Adjustable chocks have been around for years and are a useful way to accomplish parts of machine mounting and alignment. In some circles, they can have either a great or bad reputation. A lot of that reputation may depend on the application and how the chocks were installed.
Adjustable Chocks vs. Shims
First, let’s discuss why a company might want to use an adjustable chock for machine mounting, instead of shims:
- Adjustable for height. This means not having to stock lots of shims, in different sizes and thicknesses, to accomplish vertical adjustments in alignment.
- Beveled top washer. This accommodates issues with feet not being parallel (up to 4 degrees) and eliminates the need for step shimming angled corners.
- Easy Soft Foot corrections. When an air gap is found, simply fill the gap by adjusting the chock to fill the gap.
- Reduced inventory. Instead of several shims in a kit for each piece of equipment, just reuse the existing chock for adjustments.
Now, let’s discuss why a company might not want to use an adjustable chock for machine mounting, instead of shims:
- Lack of contact between mounting foot and base. How can this round element take the place of a full-footprint shim for secure mounting?
- Transmission of inertia. Without the solid contact of that full-footprint shim, the energy will never be transmitted to the Inertia Block in the base; therefore, the equipment will shake itself to pieces.
- Locked up chock. Once they have been in service for a while, they lock in place and have to be replaced for future alignments.
- Failed chock. Upon inspection, the chocks have been found to be collapsed under the foot, and there is a gap/Soft Foot condition.
The Cons of Adjustable Chocks
By looking at each of those concerns, answers can be found for how to mitigate the concern and better understand how adjustable chocks can (and cannot) be used. The design and engineering of these devices make them suitable for most applications, but not if selected and used incorrectly.
For the issue of lack of contact area under a foot to the mounting base, looking at the product catalogs show any number of configurations to increase the surface area. Using more than one at each foot, or having two under a foot but staggered. The simplest rule is to use the largest chocks that can fit, but with a catch. The top surface must have at least 75% of the surface area covered with the mounting foot, and the bottom surface must have 100% of the surface area in contact with the base. Both of these surfaces must be clean.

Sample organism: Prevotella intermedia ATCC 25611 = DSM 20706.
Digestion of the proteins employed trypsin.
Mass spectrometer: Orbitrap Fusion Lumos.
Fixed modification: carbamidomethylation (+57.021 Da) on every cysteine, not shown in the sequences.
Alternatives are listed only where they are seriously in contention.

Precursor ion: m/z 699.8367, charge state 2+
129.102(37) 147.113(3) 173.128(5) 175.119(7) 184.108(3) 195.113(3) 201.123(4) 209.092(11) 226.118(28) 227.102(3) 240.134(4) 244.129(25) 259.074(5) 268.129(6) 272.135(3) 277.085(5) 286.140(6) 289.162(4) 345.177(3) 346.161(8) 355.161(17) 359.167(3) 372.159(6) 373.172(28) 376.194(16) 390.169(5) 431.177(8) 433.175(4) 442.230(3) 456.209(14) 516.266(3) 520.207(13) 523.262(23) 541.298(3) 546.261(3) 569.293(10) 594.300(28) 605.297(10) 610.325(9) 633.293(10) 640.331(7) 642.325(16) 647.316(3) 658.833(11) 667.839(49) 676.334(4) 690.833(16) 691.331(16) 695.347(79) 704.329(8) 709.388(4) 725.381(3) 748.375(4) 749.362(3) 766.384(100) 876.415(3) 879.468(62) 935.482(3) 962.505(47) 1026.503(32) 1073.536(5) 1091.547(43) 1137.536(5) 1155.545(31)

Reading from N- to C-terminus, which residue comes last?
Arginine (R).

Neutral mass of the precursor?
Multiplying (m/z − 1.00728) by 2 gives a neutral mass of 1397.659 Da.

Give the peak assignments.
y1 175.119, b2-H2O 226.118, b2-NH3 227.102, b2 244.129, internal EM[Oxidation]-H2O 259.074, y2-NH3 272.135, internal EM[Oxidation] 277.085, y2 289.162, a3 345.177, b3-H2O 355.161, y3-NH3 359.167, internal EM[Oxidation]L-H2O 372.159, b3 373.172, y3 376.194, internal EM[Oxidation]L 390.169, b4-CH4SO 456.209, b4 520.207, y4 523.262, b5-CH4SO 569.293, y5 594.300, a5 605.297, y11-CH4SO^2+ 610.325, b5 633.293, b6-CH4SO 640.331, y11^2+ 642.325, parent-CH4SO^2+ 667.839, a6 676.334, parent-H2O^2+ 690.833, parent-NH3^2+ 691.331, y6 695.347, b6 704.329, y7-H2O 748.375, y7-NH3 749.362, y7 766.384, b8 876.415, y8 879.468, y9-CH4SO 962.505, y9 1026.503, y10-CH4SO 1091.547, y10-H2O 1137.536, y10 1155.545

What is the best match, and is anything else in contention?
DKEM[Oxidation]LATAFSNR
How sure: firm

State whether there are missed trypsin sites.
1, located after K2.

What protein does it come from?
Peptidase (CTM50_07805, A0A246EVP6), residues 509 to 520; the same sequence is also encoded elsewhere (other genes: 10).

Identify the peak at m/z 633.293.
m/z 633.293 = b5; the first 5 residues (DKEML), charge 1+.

This leads to the next issue, the transmission of inertia. If the correct size chock is selected, and the above rule for coverage is observed (75% top, 100% bottom), then the energy should transmit through the body of the chock just fine. The other thing to watch for is cleanliness. Both the bottom of the mounting foot and the top of the base should be a machine finish, with a minimal primed surface for corrosion purposes. Any amount of paint, dirt, or debris can make for an uneven surface that could allow the bottom of the chock to not sit squarely. Sometimes, a bit of light sanding can go a long way to promoting proper machine mounting.
Now, for the locked-up chock. Oftentimes, comments are made that the machine being aligned is unable to be lifted by the adjustable chock. That is because the chock is designed to lock under load. It is not designed for lifting or lowering the equipment. Normally, equipment that is designed correctly will have vertical jack bolts, and this is what is used to establish the correct elevation for the machine. Beyond that, finding the chocks unable to rotate after being under a piece of equipment normally can be attributed to dirt and debris in the threads. It is a very common practice to lift the equipment on the vertical jack bolts just enough to remove the chocks. Thorough cleaning in a general solvent can remove the particles that restricted movement. After the cleaning, a thin coat of appropriate lubricant (often a specific compound recommended by the chock manufacturer) will help ensure movement. Protecting the cleanliness of the chock after the alignment has been accomplished can be done with a heavy protective spray. Anything that seals moisture and debris out is good, as long as it does not trap moisture.
Lastly is the concern of collapsed chocks, which has been a topic of much discussion lately. The easiest way to explain this problem goes back to proper training. The technician performing the alignment needs to be mindful of how an adjustable chock is designed to work. The function of that chock is to support the machine. Prior to torquing the hold-down bolts, the machine needs to be resting on the chocks, not on the jack bolts. The procedure boils down to using the jack bolts to establish the correct elevation, spinning the adjustable chocks up to firm contact with the bottom of the machine, backing off the jack bolts FULLY, then torquing the anchor bolt properly. If the jack bolts were left with tension, holding the equipment up, the adjustable chock never saw enough force to properly lock the threads. If the jack bolts were released prior to the torquing of the hold-down bolts, and one of the adjustable chocks has independently collapsed, this indicates that the load never was present on that chock.
The purpose of adjustable chocks is to facilitate proper mounting of equipment, more efficient alignment operations, and an economical replacement for traditional shims. While they might not work for all applications, with proper implementation chocks can work for 90-95% of applications where they can make life easier for the technicians working directly with the equipment. This requires an open flow of information from the design and installation of the equipment, all the way through to the day-to-day maintenance